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When I was 10 years old my brother and I started skateboarding. Now, at the age of 32, my current board is gathering dust in my bedroom, but it's still there. Just. And as a result of those intervening years, my mate laughs, sorry, mocks, when I say the words 'sick', 'dope', or 'sweet'. But I can't help it, and then I feel like a wannabe. So it was with arched eyebrows that I read through the 'Snowboarding Dictionary: Snowboard Definitions, Language, Terms and Slang' which I had just stumbled across
within the abc-of-snowboarding.com website.

I'm wary of these kinds of lists. Language has always been an essential part of a cultural group's identity - part of its purpose is to keep outsiders, well, out. So to provide people with a direct insight into a group they might not understand is full of shortcomings. How can it be possible to understand the language, when you don't understand the culture that uses that language? The most natural result, unsurprisingly, is mockery. The other main problem, as I see it, is that you are in danger of pigeon-holing a section of society. And in this instance it's snowboarders. When one of the phrases suggested is a 'Ganjola Ride', meaning 'a ride on the gondola, while smoking...' well, you get the idea. What needs to be stressed is that since skiing fought back against its fuddy-duddy image, the new school is just as guilty of using silly language as the snowboarders. The dividing line here isn't the sport, it's the mindset of those involved.

Having said that though, even as someone who purports to be part of 'the scene', taken at face value the list is hilarious. I mean, does anyone seriously say 'Ganjola Ride?' I really want to be in a gondola queue this upcoming season and overhear some dope baggy-panted snowboarder turn to his mates and suggest it, because I would probably wet my own oversized trousers. Some of the phrases in the list are regular words or phrases in common usage, some make sense when thought about, and someare simply comedy. Here's a selection from abc-of-snowboarding.com that you may or may not hear on the mountain this winter:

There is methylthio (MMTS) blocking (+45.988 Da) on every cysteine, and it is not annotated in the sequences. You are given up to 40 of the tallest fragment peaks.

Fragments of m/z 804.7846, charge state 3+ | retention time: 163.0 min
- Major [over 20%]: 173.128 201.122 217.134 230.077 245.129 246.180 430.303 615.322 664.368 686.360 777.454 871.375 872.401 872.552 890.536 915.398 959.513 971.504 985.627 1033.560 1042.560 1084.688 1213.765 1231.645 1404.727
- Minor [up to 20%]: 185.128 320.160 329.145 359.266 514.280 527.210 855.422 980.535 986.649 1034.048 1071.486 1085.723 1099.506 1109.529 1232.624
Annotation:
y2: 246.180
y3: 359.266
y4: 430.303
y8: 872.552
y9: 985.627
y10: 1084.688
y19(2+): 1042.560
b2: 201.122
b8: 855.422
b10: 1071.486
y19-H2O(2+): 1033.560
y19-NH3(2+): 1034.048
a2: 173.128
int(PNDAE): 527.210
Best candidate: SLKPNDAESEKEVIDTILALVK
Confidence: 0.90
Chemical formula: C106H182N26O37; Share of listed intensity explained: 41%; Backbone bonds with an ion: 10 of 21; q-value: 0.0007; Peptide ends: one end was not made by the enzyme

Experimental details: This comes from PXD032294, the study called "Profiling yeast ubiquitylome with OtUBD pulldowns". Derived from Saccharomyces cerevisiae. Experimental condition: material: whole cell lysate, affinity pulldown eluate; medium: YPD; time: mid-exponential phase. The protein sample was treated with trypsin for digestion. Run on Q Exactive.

Artic (sic) Cougar - An old lady who goes for really young guys on the slopes and in the lodge
Botwoker - A new snowboarder who can't stay upright
Dope - With style, cool. As in 'that trick's dope, dude'
Ghetto - Urban, cool. Most brands' snowboard trousers sport 'ghetto slits' at the bottom to ensure the trousers hang in a 'doper' fashion
Gnarly - Dual meaning - awesome, radical; difficult
Jibbing - Riding on something other than snow ie rails, trees, concrete posts. For example, you could partake in an 'urban jib session'
Ol' Pops - Old people on the hill, generally wearing 70s neon one piece suit
Rolling down the windows - When someone is off balance in the air and they rotate their arms wildly to try to recover
Shred - To ride aggressively, 'to shralp'. Common usage - 'It's shred time, dude!'
Sick - Amazing. 'That cliff drop was sick, man!'
Stack - To fall over badly, to crash
Steez - Style
Stoked - Alternate word for psyched. To be excited
Yard Sale - A bad crash in which you lose your hat, goggles, glasses etc

Of course, many of these phrases can be added together for extra effect. A popular one for old school riders is to 'shralp the gnar'. I would pray that if you ever hear this, the rider in question is taking an ironic swipe at the days when this was a serious saying, thankfully long gone. If he isn't, you need to run before the phrase sneaks its way into your vocabulary. So, hopefully this has explained some of the more obscure phrases you might hear on the slopes. But whatever you do, don't try to emulate them. Language is continually evolving, and you?ll never be able to keep up. Besides, there's nothing worse than a wannabe...

Author's note: This piece was written last before last season. Whilst out this last winter, I have to admit I did hear two young English snowboarders deciding whether or not to "take the ganjola." My skateboard is now no longer part of my possessions...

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